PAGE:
GIS

Technology Aids Distance Learning

2 Dec, 2008 By: Andrew G. Roe,P.E.

Many educational institutions and private vendors now offer GIS curricula on line.


With most GIS professionals accustomed to scouring the Internet for data, it’s no surprise that many are turning to online sources for education and professional development. A growing number of colleges, universities, and private vendors are offering online courses, and technological advances are helping smooth the sometimes bumpy road of working with large datasets and complex software. But the human element remains a key, elusive factor valued by both students and educators weighing future education options.

The Urban and Regional Information Systems Association lists nearly 200 schools that offer GIS certificate programs — GIS-focused curricula that may or may not be part of an undergraduate degree. Hundreds of others offer at least some GIS courses. Software vendors such as ESRI, Autodesk, and Bentley offer a variety of online education and training, as do a host of third-party providers. ESRI’s virtual campus offers more than 140 courses, many of which are free.

Statistics on the number of online college courses are not readily available, but the list appears to be growing. And some schools, such as the University of Southern California and Penn State University, now offer online graduate degrees.

USC started an online graduate-level GIS program in 2007. Students located anywhere in the world can take courses in spatial data analysis, remote sensing, programming, GPS/GIS field techniques, and other areas. John Wilson, a professor of geography at USC and director of the school’s Geographic Information Science and Technology graduate programs, says the online courses have attracted a new type of student — typically established professionals focused on advancing their careers. “The students [in the online graduate program] are more mature and motivated,” he said.

Long-Distance Student
One USC student, Marilyn Gambone, has taken courses remotely while working as an IT specialist for the Hawaii Department of Land and Natural Resources. The ability to take classes from an established university located hundreds of miles away has made graduate work feasible for her. “I do not have to quit work to try and get my master’s degree,” she said. At her day job, she wears several hats, developing database, mobile, and web applications and maintaining a public web site for Hawaii’s National Flood Insurance Program.

USC’s solid reputation in GIS was also attractive to Gambone. “I would not have considered distance learning if I could not trust the university to provide me with the high standard of education I want,” she added.

On the flip side, Gambone said the lack of human interaction is sometimes a drawback to distance learning. “I miss the rapport one gets with face-to-face learning and student–faculty interaction,” she said. “One must muster every inch of discipline to keep up with the workload.”

To add a human touch, USC occasionally brings students together for a field class, an experience Gambone found invigorating. “Meeting everyone was really helpful in motivating me,” Gambone said. USC’s GIS department also has a full-time staff person who handles telephone and personal correspondence with students, according to Wilson. The department is also setting up a framework for online video discussions to enable one-one-one dialogue with professors, he added.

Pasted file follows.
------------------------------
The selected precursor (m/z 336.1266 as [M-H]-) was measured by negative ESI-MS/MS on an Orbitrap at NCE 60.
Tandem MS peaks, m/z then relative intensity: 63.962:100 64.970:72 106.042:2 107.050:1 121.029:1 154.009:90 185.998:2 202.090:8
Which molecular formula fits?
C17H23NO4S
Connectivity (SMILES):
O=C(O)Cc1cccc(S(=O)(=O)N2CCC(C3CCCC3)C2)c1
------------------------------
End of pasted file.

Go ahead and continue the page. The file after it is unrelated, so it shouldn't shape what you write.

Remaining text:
Data Overload
Another challenge in distance learning is dealing with large datasets often encountered in GIS applications. To address this, USC is launching a geoportal in early 2009 that will provide 24-hour access to data and allow subdivision of data into more manageable sizes. “You can take out just the piece you want,” Wilson said. To access and analyze data, USC students use a variety of computer-based tools, including ESRI’s ArcGIS and ArcView, as well as Google Earth and Virtual Earth.

Geoportals, also called GIS portals, have gained popularity in recent years as a convenient way to access geospatial information and associated services at one site. They “simplify the discovery of useful resources and may also serve as a place to catolog results of research projects,” said Marten Hogeweg, product manager for ESRI’s GIS Portal Toolkit, which provides templates and other tools needed to create geoportals.

In addition to academic uses, geoportals have been used by government sites such as Geospatial One-Stop and community portals such as the Conservation GeoPortal, Hogeweg said. Another group of state agencies has joined forces with the Library of Congress in an initiative called GeoMAPP to preserve snapshots of geospatial information that might be “at risk” of being overwritten when updates or changes are made.

Other Training Options
In addition to colleges and software vendors, GIS students and professionals can find other training and education options scattered across the Internet. UNIGIS, a network of universities cooperating in the design and delivery of GIS distance learning, offers certificate and degree-oriented courses from various locations around the world. The Geospatial Information & Technology Association provides numerous references for professional development, as do other technical societies such as the American Society of Civil Engineers, the American Congress on Surveying and Mapping, and the National Society of Professional Surveyors. The GIS Certification Institute provides guidance on becoming a certified geographic information systems professional (GISP).

So opportunities are out there. With a dose of discipline and an eye on the latest technology, those wanting to further their careers can do so without straying far from their computers.

Related content:  GIS (Geographic Information Systems)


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